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05/17/2022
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Lawmakers are pressing privacy legislation in response to an expected Supreme Court ruling. The FBI says it nabbed a ransomware designer. And Ukraine makes accusations about Russian forces storming an internet service provider. This is CyberScoop for May 17.

Potential Roe reversal sparks privacy debate

Concerns about how women’s personal data will be weaponized to criminalize abortion have spurred Democrats in the House and Senate to renew a push for federal privacy legislation. “I think it's critically important that we get legislation finalized,” Rep. Suzan DelBene, D-Wash., told CyberScoop. Sen. Ron Wyden, D-Ore., called the situation of data brokers handing over information such as location data for visits to Planned Parenthood a “five-alarm crisis.” Privacy experts say that a federal privacy law won’t reduce all the potential risks of digital abortion surveillance, but that the law would be a step in the right direction. Tonya Riley reports.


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U.S. winning the race to quantum supremacy, White House official says

National Security Council cyber director Jonah Force Hill said Monday that the U.S. is beating China in the race to be first with a quantum computer. That achievement matters because quantum computers are likely to be able to break encryption, giving a big strategic edge to the winner, especially in defense and cybersecurity. The U.S. has a "huge competitive advantage" thanks to a culture of collaboration between industry and government, Hill said. He added that China lacks the "broad coalition working together that we do.” However, Gilman Louie, who co-founded and ran the CIA venture capital fund In-Q-Tel, said he considers the race to be a toss up between the U.S. and China, pointing out that little is known about where exactly the Chinese stand since it is a state secret. Suzanne Smalley writes.


FBI nabs Doctor Doom behind Thanos malware

The FBI announced charges Monday against a Venezuelan cardiologist whom the bureau said was moonlighting as a cybercriminal mastermind, both designing and using ransomware that he bragged was deployed by Iranian state-sponsored hackers. Moises Luis Zagala Gonzalez sold and rented out his ransomware software, providing cybercriminals with extensive training on how to use his product and even set up their own ransomware gangs. One of his tools, titled “Thanos,” allowed users to create their own custom ransomware for a licensing fee of up to $800 a month. Another product, called “Jigsaw v. 2” had a built-in “Doomsday” counter feature that erased a victim’s hard drive after multiple attempts to remove the ransomware. Zagala faces up to ten years in prison. Another one from Tonya.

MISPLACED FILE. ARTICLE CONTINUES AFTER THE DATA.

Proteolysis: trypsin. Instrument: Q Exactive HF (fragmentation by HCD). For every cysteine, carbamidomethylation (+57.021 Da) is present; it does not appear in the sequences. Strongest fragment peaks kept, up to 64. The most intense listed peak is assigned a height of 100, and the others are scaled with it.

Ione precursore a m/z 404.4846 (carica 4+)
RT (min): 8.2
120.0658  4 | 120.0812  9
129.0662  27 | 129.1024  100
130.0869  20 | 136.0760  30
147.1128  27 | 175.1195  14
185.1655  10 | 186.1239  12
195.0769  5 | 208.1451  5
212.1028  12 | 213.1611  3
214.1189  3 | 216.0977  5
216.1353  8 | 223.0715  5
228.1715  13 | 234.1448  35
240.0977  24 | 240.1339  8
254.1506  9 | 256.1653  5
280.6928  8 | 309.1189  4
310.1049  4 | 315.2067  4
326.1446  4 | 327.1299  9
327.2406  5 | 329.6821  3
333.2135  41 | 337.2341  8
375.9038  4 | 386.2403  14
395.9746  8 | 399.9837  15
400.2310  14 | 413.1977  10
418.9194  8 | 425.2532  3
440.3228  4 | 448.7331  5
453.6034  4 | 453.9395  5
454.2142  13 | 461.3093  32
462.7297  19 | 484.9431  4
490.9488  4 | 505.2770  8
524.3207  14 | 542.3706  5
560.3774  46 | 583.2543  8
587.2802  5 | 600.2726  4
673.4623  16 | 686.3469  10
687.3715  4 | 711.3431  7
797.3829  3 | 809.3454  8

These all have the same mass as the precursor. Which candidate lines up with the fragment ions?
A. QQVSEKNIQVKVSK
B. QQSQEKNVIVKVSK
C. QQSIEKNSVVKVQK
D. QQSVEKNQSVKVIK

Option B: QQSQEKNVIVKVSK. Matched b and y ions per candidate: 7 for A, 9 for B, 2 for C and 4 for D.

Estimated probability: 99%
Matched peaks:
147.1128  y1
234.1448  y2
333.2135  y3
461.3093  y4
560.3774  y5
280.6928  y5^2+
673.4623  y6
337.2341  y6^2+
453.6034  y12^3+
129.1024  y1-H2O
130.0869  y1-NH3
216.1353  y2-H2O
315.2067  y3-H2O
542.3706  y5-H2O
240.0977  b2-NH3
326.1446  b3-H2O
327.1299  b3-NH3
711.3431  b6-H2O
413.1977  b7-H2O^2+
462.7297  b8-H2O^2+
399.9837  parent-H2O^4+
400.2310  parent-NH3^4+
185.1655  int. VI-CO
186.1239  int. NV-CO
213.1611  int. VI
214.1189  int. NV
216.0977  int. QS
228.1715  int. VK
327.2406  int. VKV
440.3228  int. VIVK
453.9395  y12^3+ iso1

Russians allegedly storm Ukrainian ISP office demanding a switch to Russian networks

Russian forces burst into a Kherson, Ukraine Internet company, took its equipment offline and threatened to steal it if the company did not connect to Russian networks, the Ukrainian state communications agency said Friday. The incident comes on the heels of last week's announcement by Western countries that Russia is responsible for a major satellite broadband services hack in February. The Ukrainian State Service of Special Communications and Information Protection said the Kherson attack is a reminder that, "free access to information is a major threat to the enemy in the occupied territories of our country.” Suzanne has this one, too.


Tweet Of The Day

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It's all very unfortunate.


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